Scattered around the building are very minute elements which have defied the odds to survive - in the very corners of the windows two angels painted on the glass remain despite the bomb, the fire, and the onslaught of stones children have thrown at them.
AR: "These windows in the middle, some of these were still intact when I was a boy in the 60s and 70s and one of my earliest memories is these lads who were throwing rocks through them - my mum would box their ears. And that’s kind of when I got a bit obsessed with the building."
So the windows were intact even after the bomb?
AR: “There were actual figures intact in the middle. I know the elderly gentleman who was the one who put in the last set of windows in the cathedral in the 80s; he was ‘Mr Stained Glass’ and he came in and it took him about an hour to get from the door to here and he said ‘decommission these windows’ and he wrapped them up in brown paper and string and took them off to Manchester where all things Scouse end up. So those windows are still somewhere. On some Russian millionaire’s yacht by now but they still exist. But he missed those two angels.”
Exploring the structure is fascinating, as it Ambrose’s dedication and struggle to keep the light of life burning there but today I’m here with the sole intention of exploring underneath the church, in the newly uncovered crypt, and to meet the man who unearthed it…
An art installation in a corner of the church
AR: “We’re going to head into the really exciting part now, up until last year nobody had really been in the crypt apart from a few junkies. We picked up all the needles and we’ve made as safe as we can, we fumigated it as well, so it’s bug free. And we’re going to go under this room, under the steps and emerge in a room that’s the other side of that wall. We’ve got artefacts, Kevin’s done all the work, he’s been a real star. He’s done loads of the back breaking work. You need to wear a hardhat, and gloves because the poison is still active.”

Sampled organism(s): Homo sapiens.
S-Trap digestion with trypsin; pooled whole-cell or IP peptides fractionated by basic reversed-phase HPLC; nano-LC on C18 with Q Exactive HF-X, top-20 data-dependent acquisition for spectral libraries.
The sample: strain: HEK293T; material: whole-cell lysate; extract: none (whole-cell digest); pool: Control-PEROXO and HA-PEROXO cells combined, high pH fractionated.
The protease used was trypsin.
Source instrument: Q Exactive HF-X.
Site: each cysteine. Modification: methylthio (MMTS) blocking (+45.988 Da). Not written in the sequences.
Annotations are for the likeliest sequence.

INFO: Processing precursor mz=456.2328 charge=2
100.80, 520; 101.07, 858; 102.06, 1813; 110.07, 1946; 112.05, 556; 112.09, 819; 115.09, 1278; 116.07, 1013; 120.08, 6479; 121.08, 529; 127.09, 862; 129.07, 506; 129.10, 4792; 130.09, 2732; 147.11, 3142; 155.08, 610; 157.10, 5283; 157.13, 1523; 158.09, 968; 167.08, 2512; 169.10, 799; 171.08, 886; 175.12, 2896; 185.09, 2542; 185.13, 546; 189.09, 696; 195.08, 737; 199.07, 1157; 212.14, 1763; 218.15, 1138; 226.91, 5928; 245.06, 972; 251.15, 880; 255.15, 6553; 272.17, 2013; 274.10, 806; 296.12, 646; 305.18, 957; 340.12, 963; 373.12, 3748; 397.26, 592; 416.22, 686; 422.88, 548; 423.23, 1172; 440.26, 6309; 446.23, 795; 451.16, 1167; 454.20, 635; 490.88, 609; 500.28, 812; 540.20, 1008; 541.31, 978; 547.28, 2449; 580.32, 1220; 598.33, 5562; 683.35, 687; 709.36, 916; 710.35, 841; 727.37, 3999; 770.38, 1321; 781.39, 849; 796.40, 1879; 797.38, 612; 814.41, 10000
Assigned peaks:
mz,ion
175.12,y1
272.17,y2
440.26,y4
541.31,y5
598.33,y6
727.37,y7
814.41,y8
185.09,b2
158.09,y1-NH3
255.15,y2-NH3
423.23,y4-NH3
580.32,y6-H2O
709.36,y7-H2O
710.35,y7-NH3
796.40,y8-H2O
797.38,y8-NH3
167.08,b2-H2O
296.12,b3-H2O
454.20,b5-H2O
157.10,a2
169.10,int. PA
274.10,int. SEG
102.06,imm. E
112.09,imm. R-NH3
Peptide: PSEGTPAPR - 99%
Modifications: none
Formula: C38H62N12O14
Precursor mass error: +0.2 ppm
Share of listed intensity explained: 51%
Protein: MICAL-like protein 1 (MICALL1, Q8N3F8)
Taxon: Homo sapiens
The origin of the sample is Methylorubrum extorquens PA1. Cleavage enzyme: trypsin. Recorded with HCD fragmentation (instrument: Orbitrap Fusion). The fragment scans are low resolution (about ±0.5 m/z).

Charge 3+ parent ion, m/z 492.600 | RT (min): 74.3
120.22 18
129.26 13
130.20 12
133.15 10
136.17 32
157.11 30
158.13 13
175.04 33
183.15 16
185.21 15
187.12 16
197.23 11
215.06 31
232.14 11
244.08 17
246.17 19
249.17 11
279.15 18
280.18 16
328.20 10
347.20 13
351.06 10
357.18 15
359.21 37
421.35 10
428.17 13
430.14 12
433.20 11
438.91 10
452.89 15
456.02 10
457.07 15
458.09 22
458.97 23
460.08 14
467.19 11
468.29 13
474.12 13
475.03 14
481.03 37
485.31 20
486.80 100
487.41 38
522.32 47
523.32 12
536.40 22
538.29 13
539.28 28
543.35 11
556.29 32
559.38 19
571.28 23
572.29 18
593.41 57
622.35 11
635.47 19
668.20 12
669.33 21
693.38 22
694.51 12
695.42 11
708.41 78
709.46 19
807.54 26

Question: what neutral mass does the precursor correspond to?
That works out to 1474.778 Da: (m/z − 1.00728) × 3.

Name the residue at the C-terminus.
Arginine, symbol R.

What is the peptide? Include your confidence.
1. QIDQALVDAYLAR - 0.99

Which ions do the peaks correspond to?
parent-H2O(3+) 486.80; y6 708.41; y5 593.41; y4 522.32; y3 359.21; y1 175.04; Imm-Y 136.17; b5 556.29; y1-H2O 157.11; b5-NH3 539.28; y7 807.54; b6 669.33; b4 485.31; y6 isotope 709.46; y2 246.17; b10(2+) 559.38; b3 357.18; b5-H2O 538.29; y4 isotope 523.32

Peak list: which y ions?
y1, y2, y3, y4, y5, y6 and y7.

And so enters Kevin Rutter, a former addict who transferred his addictions from drink and drugs to ones of archaeology and architecture - he and the building are lifelines for each other. But I’m oblivious of this until we are deep in the crypt.
Kevin guides me around, he points out the bricked up second crypt where he suspects unofficial burials lie before moving on to indicate just what thirty-five tons of debris looks when piled up in a claustrophobic tunnel. The debris, the needles, the muck, it was all removed almost single-handedly by Kevin in eight days (a job the army were meant to be handling) and whilst inspecting an nineteenth century stove in an larger room I ask how he’s coped being in the damp and dark these last few weeks.
KR: "I was living in a cave that was fifty feet down and had a piece of rope going down, and the council came and put a big rock in front of it. There was a Russian community, a Polish community, Hungarian community…about three-hundred people living in the caves."
As if what he’s told me is the most normal thing in the world, which I guess to Kevin at some point it probably was, he changes tone and excitedly tells me to come and see the final part of the tour and leads me up an ancient stone staircase into a brightly lit room back on street level:
“This is wonderland!”
In the room, one that hasn’t been accessed until the the crypt created a new path to it, stands a table of artefacts that have been uncovered in the dig. Mostly tiles, original roof slates, a few tools and a couple of well preserved shards of stained glass. Kevin picks up two of these glass pieces, one is a robotic looking fist, and holds them to the light and tells me: